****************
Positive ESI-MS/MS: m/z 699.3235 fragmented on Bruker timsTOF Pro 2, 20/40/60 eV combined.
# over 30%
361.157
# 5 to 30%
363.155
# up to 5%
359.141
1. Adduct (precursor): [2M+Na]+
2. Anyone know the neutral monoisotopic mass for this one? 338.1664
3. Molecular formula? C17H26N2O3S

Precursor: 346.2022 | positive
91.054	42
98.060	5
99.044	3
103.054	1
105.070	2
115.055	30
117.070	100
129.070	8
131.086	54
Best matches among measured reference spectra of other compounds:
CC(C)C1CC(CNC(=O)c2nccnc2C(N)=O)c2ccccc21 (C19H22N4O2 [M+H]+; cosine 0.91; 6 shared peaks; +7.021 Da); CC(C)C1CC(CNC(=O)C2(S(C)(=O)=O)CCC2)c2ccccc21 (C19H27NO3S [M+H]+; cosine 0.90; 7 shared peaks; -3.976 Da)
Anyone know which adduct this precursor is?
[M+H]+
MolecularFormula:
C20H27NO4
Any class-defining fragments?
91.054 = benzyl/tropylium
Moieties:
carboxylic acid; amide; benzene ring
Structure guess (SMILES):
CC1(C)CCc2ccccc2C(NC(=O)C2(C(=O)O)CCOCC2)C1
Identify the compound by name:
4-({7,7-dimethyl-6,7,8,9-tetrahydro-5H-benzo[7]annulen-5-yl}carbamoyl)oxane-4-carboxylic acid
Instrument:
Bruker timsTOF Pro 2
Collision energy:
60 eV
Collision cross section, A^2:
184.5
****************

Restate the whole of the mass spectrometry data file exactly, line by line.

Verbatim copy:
Positive ESI-MS/MS: m/z 699.3235 fragmented on Bruker timsTOF Pro 2, 20/40/60 eV combined.
# over 30%
361.157
# 5 to 30%
363.155
# up to 5%
359.141
1. Adduct (precursor): [2M+Na]+
2. Anyone know the neutral monoisotopic mass for this one? 338.1664
3. Molecular formula? C17H26N2O3S

Precursor: 346.2022 | positive
91.054	42
98.060	5
99.044	3
103.054	1
105.070	2
115.055	30
117.070	100
129.070	8
131.086	54
Best matches among measured reference spectra of other compounds:
CC(C)C1CC(CNC(=O)c2nccnc2C(N)=O)c2ccccc21 (C19H22N4O2 [M+H]+; cosine 0.91; 6 shared peaks; +7.021 Da); CC(C)C1CC(CNC(=O)C2(S(C)(=O)=O)CCC2)c2ccccc21 (C19H27NO3S [M+H]+; cosine 0.90; 7 shared peaks; -3.976 Da)
Anyone know which adduct this precursor is?
[M+H]+
MolecularFormula:
C20H27NO4
Any class-defining fragments?
91.054 = benzyl/tropylium
Moieties:
carboxylic acid; amide; benzene ring
Structure guess (SMILES):
CC1(C)CCc2ccccc2C(NC(=O)C2(C(=O)O)CCOCC2)C1
Identify the compound by name:
4-({7,7-dimethyl-6,7,8,9-tetrahydro-5H-benzo[7]annulen-5-yl}carbamoyl)oxane-4-carboxylic acid
Instrument:
Bruker timsTOF Pro 2
Collision energy:
60 eV
Collision cross section, A^2:
184.5